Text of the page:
First, the law is wrong, because it does not allow electoral coalitions. Second, in my opinion, there should be no minimum barrier [for being seated in the Duma] at all. Democracy is a regime in which decisions are taken by the majority, but the problem is the majority is quite often mistaken. For example, on the stock exchange, the majority always lets the big money get away. The minority turns out to be on the money. The majority differs from minorities in the sense that there is one majority, but there can be two, three, four, five minorities, and so on. The minority has to be allowed to speak its mind, and then, perhaps, the majority will reorient itself. So there should be no barriers. The only barrier should be each physical person. The current laws, naturally, are designed to monopolize power, which is convenient to those currently in power. So they have no need of any competitors. Competitors are harassed, persecuted, and forced off the road.
As far as I know, you were educated as a physicist and worked in science for a long time. How did it happen that you switched from science to grassroots activism and began following political events? What prompted you to do this?
A profession is a profession, but one’s own opinion is something else. I first served as an elections observer in 1989. I was still working at MEPhI (Moscow Engineering Physics Institute) then. One thing did not interfere with the other, and it even helped. I left science, because salaries in the field had completely dried up, and I completely lost interest in what I was working on at the time. There was no future in it. In 1989, I was a member of an election commission for the first time. I went and found the election commission myself. It was perestroika. People had serious doubts and asked what perestroika was all about. They said perestroika would rearrange everything, but everything would be the same, [the Soviet Communist Party] would again get 99.9% of the vote, and so on. Those were the first actual elections, when Sakharov was elected [to the All-Union Congress of People’s Deputies].
What pleasantly surprised me was that there was no electoral fraud at all. In the evening, MEPhI’s Communist Party organizer came to check out the polling station, to see how we were doing. I tensed up, thinking that now they would come up with something. Nothing of the sort! I kept my eyes peeled. Everything was clean. But in 2011, when I also worked as an observer, everything was dirty, beyond dirty. It so dirty that, for example, there was an old woman, an observer from United Russia, working at our polling station. She did not get up to any tricks herself, but she would come up to us and say, “What is she doing?! Imagine the insolence!” She was referring to the woman who chaired our election commission. The old woman was indignant, her blood was boiling, but it did not go beyond that. She was already quite old, but [the electoral fraud] itself was too much for her. I was very glad a United Russia party member was outraged by our chairwoman’s behavior.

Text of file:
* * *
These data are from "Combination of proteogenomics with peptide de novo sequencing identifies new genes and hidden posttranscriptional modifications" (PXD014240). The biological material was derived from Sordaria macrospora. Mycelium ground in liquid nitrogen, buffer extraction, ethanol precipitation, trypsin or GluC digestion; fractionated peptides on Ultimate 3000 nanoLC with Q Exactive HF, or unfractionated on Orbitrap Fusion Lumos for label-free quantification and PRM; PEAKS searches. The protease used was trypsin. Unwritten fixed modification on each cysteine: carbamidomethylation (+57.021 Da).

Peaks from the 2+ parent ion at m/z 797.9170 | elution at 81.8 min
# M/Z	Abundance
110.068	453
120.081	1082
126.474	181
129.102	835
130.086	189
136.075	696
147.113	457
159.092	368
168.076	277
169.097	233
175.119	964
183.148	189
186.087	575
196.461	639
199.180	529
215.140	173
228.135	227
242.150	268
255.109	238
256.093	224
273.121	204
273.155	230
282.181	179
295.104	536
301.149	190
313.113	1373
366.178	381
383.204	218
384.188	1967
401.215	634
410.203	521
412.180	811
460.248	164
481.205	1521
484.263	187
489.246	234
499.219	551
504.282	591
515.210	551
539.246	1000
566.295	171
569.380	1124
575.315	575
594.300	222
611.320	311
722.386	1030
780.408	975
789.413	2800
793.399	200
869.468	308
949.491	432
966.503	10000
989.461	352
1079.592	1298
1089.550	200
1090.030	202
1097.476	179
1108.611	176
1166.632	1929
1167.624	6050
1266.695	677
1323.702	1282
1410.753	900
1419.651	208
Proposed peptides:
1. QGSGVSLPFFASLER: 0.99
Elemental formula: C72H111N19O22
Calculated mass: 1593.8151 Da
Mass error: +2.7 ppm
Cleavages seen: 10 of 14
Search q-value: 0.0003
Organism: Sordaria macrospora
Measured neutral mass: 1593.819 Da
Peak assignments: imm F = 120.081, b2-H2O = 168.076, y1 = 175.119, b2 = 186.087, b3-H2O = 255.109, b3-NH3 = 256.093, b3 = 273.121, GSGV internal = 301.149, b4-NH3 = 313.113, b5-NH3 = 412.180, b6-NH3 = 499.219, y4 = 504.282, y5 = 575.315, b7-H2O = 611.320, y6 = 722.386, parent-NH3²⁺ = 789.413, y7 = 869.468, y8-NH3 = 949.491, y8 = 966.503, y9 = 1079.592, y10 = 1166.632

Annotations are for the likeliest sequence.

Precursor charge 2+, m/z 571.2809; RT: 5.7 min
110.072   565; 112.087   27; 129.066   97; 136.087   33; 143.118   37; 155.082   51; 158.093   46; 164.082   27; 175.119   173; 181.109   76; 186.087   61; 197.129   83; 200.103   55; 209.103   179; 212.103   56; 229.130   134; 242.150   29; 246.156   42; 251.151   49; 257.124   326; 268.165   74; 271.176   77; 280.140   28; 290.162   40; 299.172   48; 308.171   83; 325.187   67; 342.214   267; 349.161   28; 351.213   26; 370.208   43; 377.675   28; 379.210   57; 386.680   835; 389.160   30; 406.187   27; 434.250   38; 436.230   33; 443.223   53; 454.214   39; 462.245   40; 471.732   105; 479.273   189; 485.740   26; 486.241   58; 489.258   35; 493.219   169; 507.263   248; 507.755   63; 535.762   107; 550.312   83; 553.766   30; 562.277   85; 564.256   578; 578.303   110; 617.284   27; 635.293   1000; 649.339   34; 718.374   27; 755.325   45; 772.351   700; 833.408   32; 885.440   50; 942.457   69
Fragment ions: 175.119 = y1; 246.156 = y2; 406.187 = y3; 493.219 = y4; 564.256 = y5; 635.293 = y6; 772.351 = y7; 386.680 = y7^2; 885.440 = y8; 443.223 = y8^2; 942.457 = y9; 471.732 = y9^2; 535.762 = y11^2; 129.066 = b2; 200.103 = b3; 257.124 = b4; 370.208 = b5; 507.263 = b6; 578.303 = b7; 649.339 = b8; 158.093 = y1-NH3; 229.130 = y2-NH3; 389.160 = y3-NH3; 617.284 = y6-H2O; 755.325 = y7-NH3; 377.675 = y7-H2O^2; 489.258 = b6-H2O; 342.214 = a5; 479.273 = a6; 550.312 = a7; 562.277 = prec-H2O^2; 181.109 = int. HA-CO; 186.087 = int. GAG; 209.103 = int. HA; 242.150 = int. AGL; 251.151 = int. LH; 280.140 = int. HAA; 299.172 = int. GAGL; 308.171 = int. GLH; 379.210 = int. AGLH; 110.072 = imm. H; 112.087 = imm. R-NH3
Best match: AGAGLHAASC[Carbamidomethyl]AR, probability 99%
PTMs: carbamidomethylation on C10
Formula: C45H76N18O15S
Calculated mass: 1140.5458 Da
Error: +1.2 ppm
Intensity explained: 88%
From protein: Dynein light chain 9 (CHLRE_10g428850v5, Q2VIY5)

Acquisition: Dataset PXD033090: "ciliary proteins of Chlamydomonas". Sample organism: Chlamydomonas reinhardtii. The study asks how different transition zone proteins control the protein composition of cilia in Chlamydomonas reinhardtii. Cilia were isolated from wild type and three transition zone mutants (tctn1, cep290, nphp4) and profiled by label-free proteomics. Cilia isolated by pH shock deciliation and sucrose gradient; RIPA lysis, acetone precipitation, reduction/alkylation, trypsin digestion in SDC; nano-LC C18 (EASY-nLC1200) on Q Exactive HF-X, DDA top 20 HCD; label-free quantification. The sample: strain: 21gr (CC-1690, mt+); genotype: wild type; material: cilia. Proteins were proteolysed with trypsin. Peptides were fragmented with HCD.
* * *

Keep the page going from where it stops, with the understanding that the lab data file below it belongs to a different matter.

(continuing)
During the four years you spent in custody, how hard was it to get information about what was happening in Russia? How did you find out about events? What events during this time amazed you the most?
I was given subscriptions to Novaya Gazeta and New Times, although they only started to come regularly when I was in the penal colony. I would read these periodicals and try and watch the news. In some places, this was easier; in some places, harder. For example, the last three months, I was basically without TV, because the guys did not want to watch any news. They would turn on MUZ-TV, which would be spinning a popular music video for the hundredth time. I could not stand to listen to it. But the TV, as you know, is a biased source of information. As for events, of course, the annexation of Crimea and the war in Donbass. Incidentally, there were lots of Ukrainians in the penal colony, because the border is nearby. There was a guy in there who was himself from Russia, but his wife was from over there: he had got married in Ukraine. There was fighting in Kramatorsk. I asked him, “When were you there last?” He said, “Five years ago. Everything there was fine.” “Are Russians harassed there?” I asked. “Are you kidding?” he said, “Everyone lived in perfect peace. There were no problems at all.” Meaning no one discriminated against anyone, neither Russians nor Ukrainians. Where did this all come from? Why does the TV tell us that certain people are in danger there, that there is hostility? Russian TV has been kindling hostility between two sister nations. You cannot just go to war for their “bright future,” if everything in their country is okay. They have to say that everything there is bad.
You served your sentence in two penal colonies. Is it true that there are totally different rules depending on the colony?